[Illustration: COLUMN DE PLACE VENDOME.]
When I was first in Paris, Louis Napoleon was president, but he was preparing for the empire, and there was in reality no more liberty in France than now, and in many respects a residence in Paris was then more uncomfortable than at present. Everybody was expecting a change, and Louis Napoleon, as president, was actually more despotic in little things than he is as emperor. He was then ready to hunt down any man against whom a suspicion could lie, while now his rule is, after a manner, established. He has as fair prospects to remain emperor of France till he dies, for aught that I can see, as any European monarch has of retaining his throne.
When I entered Paris, under the presidency, I was more closely watched than under the empire. As an American, from a republic, I was, perhaps, naturally an object of suspicion to the spies of a man who was planning a coup d’etat; at any rate I was tracked everywhere I stirred, by the police, while on my last visit I experienced nothing of the sort.
The people of Paris are divided into many classes in politics—some are the friends of Louis Napoleon, while others are his enemies. But he has few distinguished friends in Paris. The shop-keepers are pleased with the pomp and magnificence of his court, for it gives them custom and money. Many of the wealthy business men desire him to live and rule because they want a stable government, and they deprecate above all things else, change. They are more for money, as we may expect, than for freedom. Then there are the partisans of the Orleans and Bourbon families, who fear the republicans and accept Napoleon as a temporary ruler, and who much prefer him to anarchy. So that there is a strong body of men in Paris and in France—a majority of the people—who upon the whole prefer that the rule of a man they all dislike should be perpetuated for years to come.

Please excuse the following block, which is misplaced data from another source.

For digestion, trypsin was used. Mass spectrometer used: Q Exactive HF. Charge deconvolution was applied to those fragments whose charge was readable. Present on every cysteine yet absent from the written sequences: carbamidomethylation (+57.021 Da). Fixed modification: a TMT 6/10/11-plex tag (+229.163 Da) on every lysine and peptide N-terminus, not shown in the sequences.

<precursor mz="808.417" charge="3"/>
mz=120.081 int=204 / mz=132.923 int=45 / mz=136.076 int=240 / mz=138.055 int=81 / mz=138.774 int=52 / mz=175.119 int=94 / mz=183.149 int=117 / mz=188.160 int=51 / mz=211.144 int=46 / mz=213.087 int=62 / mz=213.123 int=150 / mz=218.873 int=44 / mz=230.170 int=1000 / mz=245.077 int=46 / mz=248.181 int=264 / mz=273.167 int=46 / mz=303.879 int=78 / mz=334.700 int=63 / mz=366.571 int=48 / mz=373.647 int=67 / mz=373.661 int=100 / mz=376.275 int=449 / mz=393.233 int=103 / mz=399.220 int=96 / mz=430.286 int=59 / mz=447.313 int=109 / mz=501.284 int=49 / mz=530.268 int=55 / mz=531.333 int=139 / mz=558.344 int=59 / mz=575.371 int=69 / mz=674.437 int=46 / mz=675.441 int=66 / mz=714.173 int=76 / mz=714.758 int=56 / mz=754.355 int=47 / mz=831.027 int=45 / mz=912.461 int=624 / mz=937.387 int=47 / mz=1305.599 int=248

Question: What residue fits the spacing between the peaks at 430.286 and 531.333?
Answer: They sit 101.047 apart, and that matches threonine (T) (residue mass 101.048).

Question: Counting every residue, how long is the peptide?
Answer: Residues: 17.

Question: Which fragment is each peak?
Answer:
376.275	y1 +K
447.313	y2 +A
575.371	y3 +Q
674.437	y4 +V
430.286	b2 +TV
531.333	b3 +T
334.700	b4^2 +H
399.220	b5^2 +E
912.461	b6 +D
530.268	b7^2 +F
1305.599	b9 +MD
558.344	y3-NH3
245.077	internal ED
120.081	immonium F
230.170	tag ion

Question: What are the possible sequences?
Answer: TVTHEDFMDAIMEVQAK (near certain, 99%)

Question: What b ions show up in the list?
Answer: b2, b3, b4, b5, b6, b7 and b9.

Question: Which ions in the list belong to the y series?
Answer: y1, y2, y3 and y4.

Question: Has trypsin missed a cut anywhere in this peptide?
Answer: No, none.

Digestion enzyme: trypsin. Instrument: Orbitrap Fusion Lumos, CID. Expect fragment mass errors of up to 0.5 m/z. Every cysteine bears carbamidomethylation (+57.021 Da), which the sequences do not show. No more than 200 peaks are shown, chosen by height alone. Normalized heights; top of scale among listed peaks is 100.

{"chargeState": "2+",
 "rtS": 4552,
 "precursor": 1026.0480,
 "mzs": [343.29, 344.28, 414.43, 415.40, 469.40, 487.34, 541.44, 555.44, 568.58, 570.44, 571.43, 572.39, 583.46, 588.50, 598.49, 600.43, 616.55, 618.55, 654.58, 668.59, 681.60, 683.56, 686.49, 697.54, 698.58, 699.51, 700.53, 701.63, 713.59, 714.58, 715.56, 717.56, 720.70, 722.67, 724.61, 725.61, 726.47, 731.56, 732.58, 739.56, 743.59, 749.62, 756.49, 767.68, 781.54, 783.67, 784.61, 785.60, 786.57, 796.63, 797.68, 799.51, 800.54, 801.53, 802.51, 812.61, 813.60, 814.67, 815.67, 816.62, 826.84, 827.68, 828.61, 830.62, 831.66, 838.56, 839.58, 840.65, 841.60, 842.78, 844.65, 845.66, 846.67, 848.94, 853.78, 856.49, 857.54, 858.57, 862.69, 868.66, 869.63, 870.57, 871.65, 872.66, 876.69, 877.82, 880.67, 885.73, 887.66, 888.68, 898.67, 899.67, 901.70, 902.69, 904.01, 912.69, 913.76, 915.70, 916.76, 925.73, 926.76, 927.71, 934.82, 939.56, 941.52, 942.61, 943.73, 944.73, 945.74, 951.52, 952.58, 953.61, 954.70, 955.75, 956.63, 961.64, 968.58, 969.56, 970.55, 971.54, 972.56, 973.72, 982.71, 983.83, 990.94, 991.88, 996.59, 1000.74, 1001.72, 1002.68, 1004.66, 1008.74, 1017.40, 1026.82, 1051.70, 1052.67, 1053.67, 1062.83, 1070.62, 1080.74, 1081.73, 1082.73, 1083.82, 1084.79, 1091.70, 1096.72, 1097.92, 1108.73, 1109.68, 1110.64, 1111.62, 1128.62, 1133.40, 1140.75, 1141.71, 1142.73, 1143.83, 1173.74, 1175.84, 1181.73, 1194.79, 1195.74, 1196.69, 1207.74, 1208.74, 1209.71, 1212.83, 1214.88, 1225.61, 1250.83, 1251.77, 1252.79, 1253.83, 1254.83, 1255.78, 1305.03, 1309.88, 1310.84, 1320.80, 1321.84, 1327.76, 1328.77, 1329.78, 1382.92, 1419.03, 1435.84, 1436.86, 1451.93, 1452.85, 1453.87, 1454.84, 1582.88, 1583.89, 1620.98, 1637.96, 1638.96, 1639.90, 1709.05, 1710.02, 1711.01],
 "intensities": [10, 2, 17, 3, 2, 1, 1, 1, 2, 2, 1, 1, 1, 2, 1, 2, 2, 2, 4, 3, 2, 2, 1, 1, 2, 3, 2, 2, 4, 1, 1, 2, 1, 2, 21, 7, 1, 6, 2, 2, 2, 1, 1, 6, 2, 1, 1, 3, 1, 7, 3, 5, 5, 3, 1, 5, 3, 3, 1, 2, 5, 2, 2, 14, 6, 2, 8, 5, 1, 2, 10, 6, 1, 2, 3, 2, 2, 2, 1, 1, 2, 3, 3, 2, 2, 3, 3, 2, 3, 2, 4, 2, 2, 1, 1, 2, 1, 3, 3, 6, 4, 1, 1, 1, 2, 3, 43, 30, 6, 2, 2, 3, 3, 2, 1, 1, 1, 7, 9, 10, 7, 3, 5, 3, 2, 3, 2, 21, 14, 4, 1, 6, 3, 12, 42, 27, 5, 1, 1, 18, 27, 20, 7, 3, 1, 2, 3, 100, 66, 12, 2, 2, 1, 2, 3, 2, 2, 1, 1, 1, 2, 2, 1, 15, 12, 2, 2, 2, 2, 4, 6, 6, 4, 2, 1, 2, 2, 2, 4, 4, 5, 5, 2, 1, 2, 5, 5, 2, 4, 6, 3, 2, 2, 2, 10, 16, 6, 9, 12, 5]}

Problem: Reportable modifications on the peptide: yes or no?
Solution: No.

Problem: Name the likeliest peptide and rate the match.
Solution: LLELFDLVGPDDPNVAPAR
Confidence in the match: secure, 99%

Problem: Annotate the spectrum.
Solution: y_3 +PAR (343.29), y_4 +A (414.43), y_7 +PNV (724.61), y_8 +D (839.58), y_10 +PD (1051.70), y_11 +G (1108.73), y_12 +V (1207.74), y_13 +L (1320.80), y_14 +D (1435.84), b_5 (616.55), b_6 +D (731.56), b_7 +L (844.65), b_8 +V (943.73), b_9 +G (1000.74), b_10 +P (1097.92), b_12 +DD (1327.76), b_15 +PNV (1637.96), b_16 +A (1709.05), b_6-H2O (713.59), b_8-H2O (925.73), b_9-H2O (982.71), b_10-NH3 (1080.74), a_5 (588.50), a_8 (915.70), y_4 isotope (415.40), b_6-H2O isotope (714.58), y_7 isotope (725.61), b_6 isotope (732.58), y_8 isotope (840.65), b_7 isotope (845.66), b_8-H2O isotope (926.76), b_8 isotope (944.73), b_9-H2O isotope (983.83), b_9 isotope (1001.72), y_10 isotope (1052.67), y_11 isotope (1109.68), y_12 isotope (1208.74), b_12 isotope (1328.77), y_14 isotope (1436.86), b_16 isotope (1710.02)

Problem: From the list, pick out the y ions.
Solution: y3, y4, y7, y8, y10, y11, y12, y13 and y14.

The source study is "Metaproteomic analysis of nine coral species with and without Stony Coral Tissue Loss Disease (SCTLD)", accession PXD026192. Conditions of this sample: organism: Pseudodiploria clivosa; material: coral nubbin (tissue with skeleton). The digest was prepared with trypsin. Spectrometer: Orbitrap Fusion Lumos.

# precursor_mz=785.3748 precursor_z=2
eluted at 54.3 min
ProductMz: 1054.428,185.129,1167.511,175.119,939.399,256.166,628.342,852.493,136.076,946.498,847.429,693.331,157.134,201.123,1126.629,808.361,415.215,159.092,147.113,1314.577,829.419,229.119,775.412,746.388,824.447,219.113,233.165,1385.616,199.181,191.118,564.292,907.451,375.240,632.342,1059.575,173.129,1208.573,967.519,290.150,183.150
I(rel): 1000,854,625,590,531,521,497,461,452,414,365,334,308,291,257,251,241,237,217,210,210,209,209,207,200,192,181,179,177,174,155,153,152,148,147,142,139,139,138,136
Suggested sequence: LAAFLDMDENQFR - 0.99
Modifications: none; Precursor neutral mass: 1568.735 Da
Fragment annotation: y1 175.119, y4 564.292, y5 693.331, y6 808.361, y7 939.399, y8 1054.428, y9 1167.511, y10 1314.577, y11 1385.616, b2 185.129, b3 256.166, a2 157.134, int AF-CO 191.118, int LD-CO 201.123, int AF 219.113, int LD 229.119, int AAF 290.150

And there is something in the character of Louis Napoleon which excites admiration. He is intensely selfish, but he is a very capable man. He understands the French people thoroughly, and rules them shrewdly. He is one of the ablest statesmen in Europe, and the world knows that he lead England in the late war with Russia. Yet he possesses some ridiculous qualities, as his conduct previous to his last entrance into France shows. He relies upon his destiny in the blindest manner, and is not possessed of genuine courage of the highest character. He is so reckless that he will never flinch from the prosecution of any of his schemes, either from personal danger or the dread of shedding human blood. He seems to have no heart, and his countenance is like adamant, for it gives no clue to the thoughts which fill his brain. He is certainly a very remarkable character and one worth studying. His early history is laughable. His various descents upon France were too ridiculous for laughter, and they only excited the pity of the